That is to say, so much else was at work, beyond the ego’s grasp, and to such an extent something close to sublime indifference and fearlessness seems to emerge, for example, that what is happening is all good: ‘jo tudh bhavai say-ii balee kaar (“whatever pleases You, that is the only good deed,” GGS:3-4, Japji, M1).

In no way can what is being said here be construed to imply an inner worldly solipsism, or an ascetic otherworldliness, or a care-free social negligence. We do not fix the broken branch together again with sticky-tape; we need to water the root to enjoy the fruit.

But what exactly is the root? ‘man tu jot saroop hai / aapana mool pacchaan … “O my mind, you are the embodiment of Light, recognize the root of your own being,” GGS: 441, Raag Aasa, M3). Is the problem merely a broken branch, or a virus covering nearly all the trees? A “beautiful body” does not make a “happy mind”. We have to shift from the measureable to the immeasurable, the seen to the unseen.

That free, utterly open, spirit beyond sukh and dukh, bliss and torture, is hard to grasp, accept, let alone approach. And, this is why perhaps, that those deeply in love come across to us as slightly insane albeit strangely attractive, for it is clear that to them “nothing much matters” apart from that love, that bhagti; the problem of the world is so often reduced to the problem of the self, the I-mind.

The Guru is a strange attractor – a fractal chaos that unravels our egoic misery towards selfless majesty. Not everyone’s cup of tea. Most want common attractions: women, gold, land, power, youth, health, comfort and tech stuff. But who has succeeded in finding pleasure without pain?

I give no apologies if I’ve rambled far into city-averse wilderness – as when things become ‘clear and distinct’, that is ‘black and white’, we desperately need to wonder and wander; wonder if there is a problem (of black and white) and if there is, deeply ponder what its nature really is and we will find it is human, all too human, this duality (dubidha), and wander away from the modern grid of identity and knowledge.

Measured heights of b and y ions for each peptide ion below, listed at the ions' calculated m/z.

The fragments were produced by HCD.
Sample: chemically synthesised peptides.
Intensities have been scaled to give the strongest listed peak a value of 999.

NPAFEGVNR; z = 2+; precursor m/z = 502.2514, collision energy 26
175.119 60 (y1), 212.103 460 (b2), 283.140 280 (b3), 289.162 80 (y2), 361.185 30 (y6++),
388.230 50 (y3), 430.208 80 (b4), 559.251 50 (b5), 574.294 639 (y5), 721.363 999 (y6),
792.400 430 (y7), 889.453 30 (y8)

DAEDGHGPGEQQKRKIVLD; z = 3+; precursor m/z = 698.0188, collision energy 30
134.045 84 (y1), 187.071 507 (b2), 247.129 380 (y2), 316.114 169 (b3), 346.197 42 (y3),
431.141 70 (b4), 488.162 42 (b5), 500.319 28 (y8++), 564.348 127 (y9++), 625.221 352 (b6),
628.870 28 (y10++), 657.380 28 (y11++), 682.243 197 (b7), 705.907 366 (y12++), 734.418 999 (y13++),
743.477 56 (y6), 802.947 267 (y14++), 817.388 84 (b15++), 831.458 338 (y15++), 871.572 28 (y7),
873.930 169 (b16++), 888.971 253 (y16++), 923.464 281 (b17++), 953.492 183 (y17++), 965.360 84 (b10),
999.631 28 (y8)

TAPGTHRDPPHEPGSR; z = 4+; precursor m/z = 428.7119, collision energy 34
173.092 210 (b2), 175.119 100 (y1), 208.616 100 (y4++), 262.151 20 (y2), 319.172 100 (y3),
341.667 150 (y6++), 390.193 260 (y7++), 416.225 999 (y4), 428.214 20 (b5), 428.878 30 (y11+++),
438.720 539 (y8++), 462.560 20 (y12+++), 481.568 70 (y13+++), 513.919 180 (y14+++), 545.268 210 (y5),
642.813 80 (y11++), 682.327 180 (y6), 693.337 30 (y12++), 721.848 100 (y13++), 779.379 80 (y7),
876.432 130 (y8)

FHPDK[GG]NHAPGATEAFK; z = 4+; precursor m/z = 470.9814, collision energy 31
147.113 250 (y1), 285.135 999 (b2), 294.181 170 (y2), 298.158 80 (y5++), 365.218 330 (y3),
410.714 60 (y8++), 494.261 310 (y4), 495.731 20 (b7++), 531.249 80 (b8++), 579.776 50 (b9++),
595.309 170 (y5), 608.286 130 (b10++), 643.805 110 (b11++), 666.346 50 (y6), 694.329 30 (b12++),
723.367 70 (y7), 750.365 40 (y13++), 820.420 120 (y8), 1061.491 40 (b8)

Is all of our thinking about Gurbani circumscribed by Western modernity and its Protestant Christian frames of multifaith identity, church-state split and private/subjective religion? Or, is there something inescapably deep and mercurial about the self, the world – beyond what mendacious presidents, politicians, police, corporate oligarchs, and the parroting of prestitutes say?

Ah, but to wander into the wilderness where “I think” becomes comical, as we step into the mirror of the world where there is no echo/ego. Today, when all what the news media greedily chant is Conrad’s/Kurt’s “The horror! The horror!” (of the genocidal violence in the Congo), 365 days a year, then we certainly have descended into a Heart of Darkness.

Today, in these times, I wanted a counterpoint to the Terror, the Terrorism on every screen, and guess the Guru’s state of mind – for they weren’t anxious and depressed, and were often misunderstood, given their uncommon desire:

Some call him a ghost (bhuutana); some say he’s a demon (betaala).
Some call him a man; O, poor Nanak!
Crazy Nanak has gone insane after the King (saah).
I know of none other than Hari
(God). [(GGS: 991, Raag Maaru, M1).

I know no horror only Hari … no terror, only diivaana – a “crazy love”. Hari is horror but in a way that transcends horror. That is worth pondering, no? In pondering Gurbani we can neither remain silent and withdraw into private chant, nor can we state what it means simply; precisely because its meaning undoes egoic, dualistic meanings.

Gurbani does not make our world better, it destroys our world by granting a new one – the ego is not improved but radically transformed. We thus do not lack eyes to see the truth, but seeing reflects only our ignorance and false imaginings. Hard to dwell in between the treacherous modes of silence and speech.

Sing? Sing! Sing. No – praise; chardi kala.

To dwell with ambiguity, contradiction, complexity, subtlety, or parrot dualistic cravings and complaints of this delusional, selfish and dualistic world of maaya, dubidha and haumai. Not really a choice, we’re caught in betwixt and between. It’s a struggle, it’s life – beyond good and evil.

What if the world can only be solved when the mind comes under the microscope? Mine, not yours? But that is precisely where the rub is – perhaps mind is not individual, like language it can’t be owned independent of others, only short-circuited.

What else did you believe Descartes, the West, told you as the Gospel Truth? Colonization never ended. Not I think therefore I am, but as Fanon and others intimate, I am because I am heard. Relation, not I.

Some Sikhs are silencing themselves – their speaking is a non-speaking (a secular akath-katha, if you like) and thus they make themselves heard only by way of an identity politics that parrot the world, Western world, and its problems …

Yes, indeed, the force of that projection is very strong. But, na ko


Dr Balbinder Singh Bhogal is the Sardarni Kuljit Kaur Bindra Chair in Sikh Studies, at Hofstra University, New York, USA.

[Courtesy: Academia. Edited for]
June 29, 2017